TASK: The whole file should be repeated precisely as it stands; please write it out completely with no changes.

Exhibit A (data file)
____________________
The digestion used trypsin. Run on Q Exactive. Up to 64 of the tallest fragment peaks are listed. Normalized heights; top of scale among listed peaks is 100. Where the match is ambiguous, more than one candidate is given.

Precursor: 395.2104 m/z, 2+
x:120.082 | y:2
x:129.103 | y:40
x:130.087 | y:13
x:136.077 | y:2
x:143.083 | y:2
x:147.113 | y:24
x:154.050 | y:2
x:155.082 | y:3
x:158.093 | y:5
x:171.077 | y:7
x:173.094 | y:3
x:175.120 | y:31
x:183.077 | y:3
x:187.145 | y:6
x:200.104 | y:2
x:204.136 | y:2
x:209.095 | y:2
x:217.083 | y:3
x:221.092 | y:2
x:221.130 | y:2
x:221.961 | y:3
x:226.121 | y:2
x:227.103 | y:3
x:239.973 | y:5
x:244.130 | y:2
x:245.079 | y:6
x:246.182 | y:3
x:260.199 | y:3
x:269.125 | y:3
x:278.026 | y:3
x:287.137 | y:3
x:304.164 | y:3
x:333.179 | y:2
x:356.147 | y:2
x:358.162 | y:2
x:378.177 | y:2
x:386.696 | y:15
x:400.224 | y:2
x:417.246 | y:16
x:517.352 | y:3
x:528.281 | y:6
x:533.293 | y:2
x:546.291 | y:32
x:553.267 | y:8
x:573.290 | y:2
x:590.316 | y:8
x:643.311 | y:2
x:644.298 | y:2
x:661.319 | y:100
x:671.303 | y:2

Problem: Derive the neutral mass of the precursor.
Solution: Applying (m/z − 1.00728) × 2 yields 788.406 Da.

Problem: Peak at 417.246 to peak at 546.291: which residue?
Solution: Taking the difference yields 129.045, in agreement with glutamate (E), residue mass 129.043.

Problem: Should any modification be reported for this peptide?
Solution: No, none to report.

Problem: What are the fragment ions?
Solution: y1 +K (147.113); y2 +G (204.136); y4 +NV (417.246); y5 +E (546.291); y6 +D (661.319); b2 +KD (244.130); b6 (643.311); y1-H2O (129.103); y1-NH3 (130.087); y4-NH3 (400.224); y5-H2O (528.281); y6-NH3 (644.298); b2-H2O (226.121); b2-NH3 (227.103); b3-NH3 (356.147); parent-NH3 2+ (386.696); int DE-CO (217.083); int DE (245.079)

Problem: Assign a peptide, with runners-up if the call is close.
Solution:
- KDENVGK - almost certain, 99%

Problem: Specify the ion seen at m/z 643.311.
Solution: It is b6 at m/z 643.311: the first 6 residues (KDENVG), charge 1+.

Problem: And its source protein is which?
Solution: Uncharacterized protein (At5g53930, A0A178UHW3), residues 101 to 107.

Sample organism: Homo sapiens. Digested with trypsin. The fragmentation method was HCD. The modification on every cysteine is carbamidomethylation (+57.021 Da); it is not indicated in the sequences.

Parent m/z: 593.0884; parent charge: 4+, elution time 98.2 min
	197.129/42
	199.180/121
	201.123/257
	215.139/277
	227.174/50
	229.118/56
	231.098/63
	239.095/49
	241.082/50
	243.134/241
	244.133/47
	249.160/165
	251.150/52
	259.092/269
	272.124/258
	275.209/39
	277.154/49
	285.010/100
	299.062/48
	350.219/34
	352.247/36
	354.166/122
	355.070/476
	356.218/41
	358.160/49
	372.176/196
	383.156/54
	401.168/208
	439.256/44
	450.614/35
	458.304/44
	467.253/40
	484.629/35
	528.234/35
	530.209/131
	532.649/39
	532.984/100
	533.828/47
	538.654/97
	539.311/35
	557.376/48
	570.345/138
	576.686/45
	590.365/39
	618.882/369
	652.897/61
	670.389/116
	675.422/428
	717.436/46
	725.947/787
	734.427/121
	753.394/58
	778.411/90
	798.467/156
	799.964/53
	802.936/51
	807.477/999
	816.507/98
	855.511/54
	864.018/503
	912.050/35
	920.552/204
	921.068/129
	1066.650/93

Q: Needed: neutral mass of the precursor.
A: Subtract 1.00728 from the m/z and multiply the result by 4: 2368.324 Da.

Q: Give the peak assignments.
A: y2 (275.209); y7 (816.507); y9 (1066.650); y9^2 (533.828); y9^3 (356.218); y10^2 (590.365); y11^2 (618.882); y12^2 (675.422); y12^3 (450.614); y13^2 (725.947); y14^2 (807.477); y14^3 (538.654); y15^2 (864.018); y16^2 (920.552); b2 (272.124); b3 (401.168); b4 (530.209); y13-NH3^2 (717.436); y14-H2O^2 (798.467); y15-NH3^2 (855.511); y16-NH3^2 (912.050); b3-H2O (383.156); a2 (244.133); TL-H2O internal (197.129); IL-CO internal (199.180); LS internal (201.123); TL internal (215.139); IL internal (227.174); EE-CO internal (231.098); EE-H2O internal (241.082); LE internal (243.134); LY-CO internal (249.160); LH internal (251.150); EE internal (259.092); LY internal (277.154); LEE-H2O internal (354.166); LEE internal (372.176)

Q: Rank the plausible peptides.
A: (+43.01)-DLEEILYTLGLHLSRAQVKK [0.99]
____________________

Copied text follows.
The digestion used trypsin. Run on Q Exactive. Up to 64 of the tallest fragment peaks are listed. Normalized heights; top of scale among listed peaks is 100. Where the match is ambiguous, more than one candidate is given.

Precursor: 395.2104 m/z, 2+
x:120.082 | y:2
x:129.103 | y:40
x:130.087 | y:13
x:136.077 | y:2
x:143.083 | y:2
x:147.113 | y:24
x:154.050 | y:2
x:155.082 | y:3
x:158.093 | y:5
x:171.077 | y:7
x:173.094 | y:3
x:175.120 | y:31
x:183.077 | y:3
x:187.145 | y:6
x:200.104 | y:2
x:204.136 | y:2
x:209.095 | y:2
x:217.083 | y:3
x:221.092 | y:2
x:221.130 | y:2
x:221.961 | y:3
x:226.121 | y:2
x:227.103 | y:3
x:239.973 | y:5
x:244.130 | y:2
x:245.079 | y:6
x:246.182 | y:3
x:260.199 | y:3
x:269.125 | y:3
x:278.026 | y:3
x:287.137 | y:3
x:304.164 | y:3
x:333.179 | y:2
x:356.147 | y:2
x:358.162 | y:2
x:378.177 | y:2
x:386.696 | y:15
x:400.224 | y:2
x:417.246 | y:16
x:517.352 | y:3
x:528.281 | y:6
x:533.293 | y:2
x:546.291 | y:32
x:553.267 | y:8
x:573.290 | y:2
x:590.316 | y:8
x:643.311 | y:2
x:644.298 | y:2
x:661.319 | y:100
x:671.303 | y:2

Problem: Derive the neutral mass of the precursor.
Solution: Applying (m/z − 1.00728) × 2 yields 788.406 Da.

Problem: Peak at 417.246 to peak at 546.291: which residue?
Solution: Taking the difference yields 129.045, in agreement with glutamate (E), residue mass 129.043.

Problem: Should any modification be reported for this peptide?
Solution: No, none to report.

Problem: What are the fragment ions?
Solution: y1 +K (147.113); y2 +G (204.136); y4 +NV (417.246); y5 +E (546.291); y6 +D (661.319); b2 +KD (244.130); b6 (643.311); y1-H2O (129.103); y1-NH3 (130.087); y4-NH3 (400.224); y5-H2O (528.281); y6-NH3 (644.298); b2-H2O (226.121); b2-NH3 (227.103); b3-NH3 (356.147); parent-NH3 2+ (386.696); int DE-CO (217.083); int DE (245.079)

Problem: Assign a peptide, with runners-up if the call is close.
Solution:
- KDENVGK - almost certain, 99%

Problem: Specify the ion seen at m/z 643.311.
Solution: It is b6 at m/z 643.311: the first 6 residues (KDENVG), charge 1+.

Problem: And its source protein is which?
Solution: Uncharacterized protein (At5g53930, A0A178UHW3), residues 101 to 107.

Sample organism: Homo sapiens. Digested with trypsin. The fragmentation method was HCD. The modification on every cysteine is carbamidomethylation (+57.021 Da); it is not indicated in the sequences.

Parent m/z: 593.0884; parent charge: 4+, elution time 98.2 min
	197.129/42
	199.180/121
	201.123/257
	215.139/277
	227.174/50
	229.118/56
	231.098/63
	239.095/49
	241.082/50
	243.134/241
	244.133/47
	249.160/165
	251.150/52
	259.092/269
	272.124/258
	275.209/39
	277.154/49
	285.010/100
	299.062/48
	350.219/34
	352.247/36
	354.166/122
	355.070/476
	356.218/41
	358.160/49
	372.176/196
	383.156/54
	401.168/208
	439.256/44
	450.614/35
	458.304/44
	467.253/40
	484.629/35
	528.234/35
	530.209/131
	532.649/39
	532.984/100
	533.828/47
	538.654/97
	539.311/35
	557.376/48
	570.345/138
	576.686/45
	590.365/39
	618.882/369
	652.897/61
	670.389/116
	675.422/428
	717.436/46
	725.947/787
	734.427/121
	753.394/58
	778.411/90
	798.467/156
	799.964/53
	802.936/51
	807.477/999
	816.507/98
	855.511/54
	864.018/503
	912.050/35
	920.552/204
	921.068/129
	1066.650/93

Q: Needed: neutral mass of the precursor.
A: Subtract 1.00728 from the m/z and multiply the result by 4: 2368.324 Da.

Q: Give the peak assignments.
A: y2 (275.209); y7 (816.507); y9 (1066.650); y9^2 (533.828); y9^3 (356.218); y10^2 (590.365); y11^2 (618.882); y12^2 (675.422); y12^3 (450.614); y13^2 (725.947); y14^2 (807.477); y14^3 (538.654); y15^2 (864.018); y16^2 (920.552); b2 (272.124); b3 (401.168); b4 (530.209); y13-NH3^2 (717.436); y14-H2O^2 (798.467); y15-NH3^2 (855.511); y16-NH3^2 (912.050); b3-H2O (383.156); a2 (244.133); TL-H2O internal (197.129); IL-CO internal (199.180); LS internal (201.123); TL internal (215.139); IL internal (227.174); EE-CO internal (231.098); EE-H2O internal (241.082); LE internal (243.134); LY-CO internal (249.160); LH internal (251.150); EE internal (259.092); LY internal (277.154); LEE-H2O internal (354.166); LEE internal (372.176)

Q: Rank the plausible peptides.
A: (+43.01)-DLEEILYTLGLHLSRAQVKK [0.99]